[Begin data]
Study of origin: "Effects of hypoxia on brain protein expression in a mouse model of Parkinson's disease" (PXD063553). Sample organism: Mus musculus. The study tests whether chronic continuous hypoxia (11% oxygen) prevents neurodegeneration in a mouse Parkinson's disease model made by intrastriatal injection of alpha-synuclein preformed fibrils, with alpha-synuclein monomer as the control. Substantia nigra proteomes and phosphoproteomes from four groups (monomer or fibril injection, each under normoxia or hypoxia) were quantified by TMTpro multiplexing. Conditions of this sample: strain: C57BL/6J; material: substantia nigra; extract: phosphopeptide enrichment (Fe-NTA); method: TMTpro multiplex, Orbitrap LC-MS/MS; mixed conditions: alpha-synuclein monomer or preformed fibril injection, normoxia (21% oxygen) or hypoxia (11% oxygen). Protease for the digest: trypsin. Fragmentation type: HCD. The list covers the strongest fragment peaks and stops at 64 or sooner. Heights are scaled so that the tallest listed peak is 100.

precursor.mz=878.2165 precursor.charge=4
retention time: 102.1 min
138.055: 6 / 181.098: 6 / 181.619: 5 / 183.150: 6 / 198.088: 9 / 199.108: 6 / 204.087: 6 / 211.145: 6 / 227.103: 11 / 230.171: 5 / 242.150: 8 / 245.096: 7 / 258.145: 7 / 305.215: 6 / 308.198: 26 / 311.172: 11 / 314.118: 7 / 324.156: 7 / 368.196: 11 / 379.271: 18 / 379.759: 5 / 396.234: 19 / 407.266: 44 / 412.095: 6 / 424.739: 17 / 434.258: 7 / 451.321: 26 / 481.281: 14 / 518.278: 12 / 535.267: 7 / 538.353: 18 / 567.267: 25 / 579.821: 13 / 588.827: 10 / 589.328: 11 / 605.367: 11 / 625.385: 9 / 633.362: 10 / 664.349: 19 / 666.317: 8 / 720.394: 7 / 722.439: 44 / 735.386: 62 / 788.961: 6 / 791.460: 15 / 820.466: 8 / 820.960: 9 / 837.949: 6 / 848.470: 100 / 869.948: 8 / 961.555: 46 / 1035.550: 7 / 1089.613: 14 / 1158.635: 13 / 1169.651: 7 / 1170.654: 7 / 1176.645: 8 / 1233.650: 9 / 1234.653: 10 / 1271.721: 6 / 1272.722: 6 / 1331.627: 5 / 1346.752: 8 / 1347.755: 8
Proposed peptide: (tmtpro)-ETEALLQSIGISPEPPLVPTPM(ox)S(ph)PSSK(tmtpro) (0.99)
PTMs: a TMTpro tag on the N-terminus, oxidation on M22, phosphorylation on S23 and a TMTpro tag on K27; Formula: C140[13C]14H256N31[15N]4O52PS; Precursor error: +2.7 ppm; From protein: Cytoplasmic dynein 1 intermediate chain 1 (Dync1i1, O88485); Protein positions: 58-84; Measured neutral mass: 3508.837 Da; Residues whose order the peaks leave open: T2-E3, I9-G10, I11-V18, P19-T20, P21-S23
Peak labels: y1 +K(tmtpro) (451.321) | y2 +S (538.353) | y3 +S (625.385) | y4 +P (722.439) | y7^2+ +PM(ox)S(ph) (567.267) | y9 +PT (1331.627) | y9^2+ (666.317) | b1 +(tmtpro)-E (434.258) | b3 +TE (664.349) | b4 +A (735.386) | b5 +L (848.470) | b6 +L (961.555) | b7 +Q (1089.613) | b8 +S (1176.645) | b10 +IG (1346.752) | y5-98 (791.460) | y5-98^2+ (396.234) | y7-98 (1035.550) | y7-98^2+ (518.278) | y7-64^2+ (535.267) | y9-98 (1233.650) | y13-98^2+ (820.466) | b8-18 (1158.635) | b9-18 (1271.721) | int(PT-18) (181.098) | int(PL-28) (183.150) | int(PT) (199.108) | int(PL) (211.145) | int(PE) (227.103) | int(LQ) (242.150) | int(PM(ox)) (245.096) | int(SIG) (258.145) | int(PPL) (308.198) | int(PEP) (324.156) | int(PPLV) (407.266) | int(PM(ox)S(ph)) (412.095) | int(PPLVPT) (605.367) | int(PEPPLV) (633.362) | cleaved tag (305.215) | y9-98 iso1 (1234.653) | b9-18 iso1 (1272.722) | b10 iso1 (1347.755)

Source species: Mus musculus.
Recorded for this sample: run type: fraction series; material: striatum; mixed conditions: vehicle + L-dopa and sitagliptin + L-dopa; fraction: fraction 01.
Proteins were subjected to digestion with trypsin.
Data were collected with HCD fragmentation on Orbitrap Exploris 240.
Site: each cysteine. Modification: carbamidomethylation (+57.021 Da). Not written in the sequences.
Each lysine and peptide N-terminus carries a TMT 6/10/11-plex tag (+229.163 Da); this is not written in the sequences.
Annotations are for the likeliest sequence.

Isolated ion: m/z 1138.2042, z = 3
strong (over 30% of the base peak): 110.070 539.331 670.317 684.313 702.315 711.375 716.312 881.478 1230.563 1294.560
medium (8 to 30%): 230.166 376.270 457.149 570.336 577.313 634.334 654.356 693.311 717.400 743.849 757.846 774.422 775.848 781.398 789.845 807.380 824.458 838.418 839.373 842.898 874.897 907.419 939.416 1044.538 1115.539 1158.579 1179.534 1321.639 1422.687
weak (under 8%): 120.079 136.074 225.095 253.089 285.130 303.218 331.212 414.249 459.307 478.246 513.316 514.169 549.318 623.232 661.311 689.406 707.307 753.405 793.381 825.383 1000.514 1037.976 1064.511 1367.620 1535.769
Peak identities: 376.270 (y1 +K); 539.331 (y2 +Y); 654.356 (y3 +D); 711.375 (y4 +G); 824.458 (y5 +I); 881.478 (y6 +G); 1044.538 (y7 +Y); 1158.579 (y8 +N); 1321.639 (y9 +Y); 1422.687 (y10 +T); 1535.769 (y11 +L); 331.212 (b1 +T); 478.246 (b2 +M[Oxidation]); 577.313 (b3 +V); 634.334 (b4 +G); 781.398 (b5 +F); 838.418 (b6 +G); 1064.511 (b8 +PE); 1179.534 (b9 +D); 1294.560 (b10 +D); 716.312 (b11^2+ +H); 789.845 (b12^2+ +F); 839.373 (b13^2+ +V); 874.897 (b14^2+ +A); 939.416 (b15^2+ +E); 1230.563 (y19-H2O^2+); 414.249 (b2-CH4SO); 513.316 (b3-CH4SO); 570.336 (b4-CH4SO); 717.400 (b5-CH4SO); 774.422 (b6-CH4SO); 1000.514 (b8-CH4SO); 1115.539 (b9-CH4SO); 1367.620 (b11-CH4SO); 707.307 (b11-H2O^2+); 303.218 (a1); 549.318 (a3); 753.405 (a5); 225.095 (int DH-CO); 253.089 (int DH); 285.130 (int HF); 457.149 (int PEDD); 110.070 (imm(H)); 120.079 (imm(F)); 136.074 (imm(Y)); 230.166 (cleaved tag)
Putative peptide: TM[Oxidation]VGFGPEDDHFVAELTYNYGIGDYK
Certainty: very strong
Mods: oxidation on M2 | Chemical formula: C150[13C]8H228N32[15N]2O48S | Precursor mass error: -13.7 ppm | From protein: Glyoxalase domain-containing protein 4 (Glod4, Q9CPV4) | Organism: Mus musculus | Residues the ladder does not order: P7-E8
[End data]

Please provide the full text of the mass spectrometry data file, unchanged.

Study of origin: "Effects of hypoxia on brain protein expression in a mouse model of Parkinson's disease" (PXD063553). Sample organism: Mus musculus. The study tests whether chronic continuous hypoxia (11% oxygen) prevents neurodegeneration in a mouse Parkinson's disease model made by intrastriatal injection of alpha-synuclein preformed fibrils, with alpha-synuclein monomer as the control. Substantia nigra proteomes and phosphoproteomes from four groups (monomer or fibril injection, each under normoxia or hypoxia) were quantified by TMTpro multiplexing. Conditions of this sample: strain: C57BL/6J; material: substantia nigra; extract: phosphopeptide enrichment (Fe-NTA); method: TMTpro multiplex, Orbitrap LC-MS/MS; mixed conditions: alpha-synuclein monomer or preformed fibril injection, normoxia (21% oxygen) or hypoxia (11% oxygen). Protease for the digest: trypsin. Fragmentation type: HCD. The list covers the strongest fragment peaks and stops at 64 or sooner. Heights are scaled so that the tallest listed peak is 100.

precursor.mz=878.2165 precursor.charge=4
retention time: 102.1 min
138.055: 6 / 181.098: 6 / 181.619: 5 / 183.150: 6 / 198.088: 9 / 199.108: 6 / 204.087: 6 / 211.145: 6 / 227.103: 11 / 230.171: 5 / 242.150: 8 / 245.096: 7 / 258.145: 7 / 305.215: 6 / 308.198: 26 / 311.172: 11 / 314.118: 7 / 324.156: 7 / 368.196: 11 / 379.271: 18 / 379.759: 5 / 396.234: 19 / 407.266: 44 / 412.095: 6 / 424.739: 17 / 434.258: 7 / 451.321: 26 / 481.281: 14 / 518.278: 12 / 535.267: 7 / 538.353: 18 / 567.267: 25 / 579.821: 13 / 588.827: 10 / 589.328: 11 / 605.367: 11 / 625.385: 9 / 633.362: 10 / 664.349: 19 / 666.317: 8 / 720.394: 7 / 722.439: 44 / 735.386: 62 / 788.961: 6 / 791.460: 15 / 820.466: 8 / 820.960: 9 / 837.949: 6 / 848.470: 100 / 869.948: 8 / 961.555: 46 / 1035.550: 7 / 1089.613: 14 / 1158.635: 13 / 1169.651: 7 / 1170.654: 7 / 1176.645: 8 / 1233.650: 9 / 1234.653: 10 / 1271.721: 6 / 1272.722: 6 / 1331.627: 5 / 1346.752: 8 / 1347.755: 8
Proposed peptide: (tmtpro)-ETEALLQSIGISPEPPLVPTPM(ox)S(ph)PSSK(tmtpro) (0.99)
PTMs: a TMTpro tag on the N-terminus, oxidation on M22, phosphorylation on S23 and a TMTpro tag on K27; Formula: C140[13C]14H256N31[15N]4O52PS; Precursor error: +2.7 ppm; From protein: Cytoplasmic dynein 1 intermediate chain 1 (Dync1i1, O88485); Protein positions: 58-84; Measured neutral mass: 3508.837 Da; Residues whose order the peaks leave open: T2-E3, I9-G10, I11-V18, P19-T20, P21-S23
Peak labels: y1 +K(tmtpro) (451.321) | y2 +S (538.353) | y3 +S (625.385) | y4 +P (722.439) | y7^2+ +PM(ox)S(ph) (567.267) | y9 +PT (1331.627) | y9^2+ (666.317) | b1 +(tmtpro)-E (434.258) | b3 +TE (664.349) | b4 +A (735.386) | b5 +L (848.470) | b6 +L (961.555) | b7 +Q (1089.613) | b8 +S (1176.645) | b10 +IG (1346.752) | y5-98 (791.460) | y5-98^2+ (396.234) | y7-98 (1035.550) | y7-98^2+ (518.278) | y7-64^2+ (535.267) | y9-98 (1233.650) | y13-98^2+ (820.466) | b8-18 (1158.635) | b9-18 (1271.721) | int(PT-18) (181.098) | int(PL-28) (183.150) | int(PT) (199.108) | int(PL) (211.145) | int(PE) (227.103) | int(LQ) (242.150) | int(PM(ox)) (245.096) | int(SIG) (258.145) | int(PPL) (308.198) | int(PEP) (324.156) | int(PPLV) (407.266) | int(PM(ox)S(ph)) (412.095) | int(PPLVPT) (605.367) | int(PEPPLV) (633.362) | cleaved tag (305.215) | y9-98 iso1 (1234.653) | b9-18 iso1 (1272.722) | b10 iso1 (1347.755)

Source species: Mus musculus.
Recorded for this sample: run type: fraction series; material: striatum; mixed conditions: vehicle + L-dopa and sitagliptin + L-dopa; fraction: fraction 01.
Proteins were subjected to digestion with trypsin.
Data were collected with HCD fragmentation on Orbitrap Exploris 240.
Site: each cysteine. Modification: carbamidomethylation (+57.021 Da). Not written in the sequences.
Each lysine and peptide N-terminus carries a TMT 6/10/11-plex tag (+229.163 Da); this is not written in the sequences.
Annotations are for the likeliest sequence.

Isolated ion: m/z 1138.2042, z = 3
strong (over 30% of the base peak): 110.070 539.331 670.317 684.313 702.315 711.375 716.312 881.478 1230.563 1294.560
medium (8 to 30%): 230.166 376.270 457.149 570.336 577.313 634.334 654.356 693.311 717.400 743.849 757.846 774.422 775.848 781.398 789.845 807.380 824.458 838.418 839.373 842.898 874.897 907.419 939.416 1044.538 1115.539 1158.579 1179.534 1321.639 1422.687
weak (under 8%): 120.079 136.074 225.095 253.089 285.130 303.218 331.212 414.249 459.307 478.246 513.316 514.169 549.318 623.232 661.311 689.406 707.307 753.405 793.381 825.383 1000.514 1037.976 1064.511 1367.620 1535.769
Peak identities: 376.270 (y1 +K); 539.331 (y2 +Y); 654.356 (y3 +D); 711.375 (y4 +G); 824.458 (y5 +I); 881.478 (y6 +G); 1044.538 (y7 +Y); 1158.579 (y8 +N); 1321.639 (y9 +Y); 1422.687 (y10 +T); 1535.769 (y11 +L); 331.212 (b1 +T); 478.246 (b2 +M[Oxidation]); 577.313 (b3 +V); 634.334 (b4 +G); 781.398 (b5 +F); 838.418 (b6 +G); 1064.511 (b8 +PE); 1179.534 (b9 +D); 1294.560 (b10 +D); 716.312 (b11^2+ +H); 789.845 (b12^2+ +F); 839.373 (b13^2+ +V); 874.897 (b14^2+ +A); 939.416 (b15^2+ +E); 1230.563 (y19-H2O^2+); 414.249 (b2-CH4SO); 513.316 (b3-CH4SO); 570.336 (b4-CH4SO); 717.400 (b5-CH4SO); 774.422 (b6-CH4SO); 1000.514 (b8-CH4SO); 1115.539 (b9-CH4SO); 1367.620 (b11-CH4SO); 707.307 (b11-H2O^2+); 303.218 (a1); 549.318 (a3); 753.405 (a5); 225.095 (int DH-CO); 253.089 (int DH); 285.130 (int HF); 457.149 (int PEDD); 110.070 (imm(H)); 120.079 (imm(F)); 136.074 (imm(Y)); 230.166 (cleaved tag)
Putative peptide: TM[Oxidation]VGFGPEDDHFVAELTYNYGIGDYK
Certainty: very strong
Mods: oxidation on M2 | Chemical formula: C150[13C]8H228N32[15N]2O48S | Precursor mass error: -13.7 ppm | From protein: Glyoxalase domain-containing protein 4 (Glod4, Q9CPV4) | Organism: Mus musculus | Residues the ladder does not order: P7-E8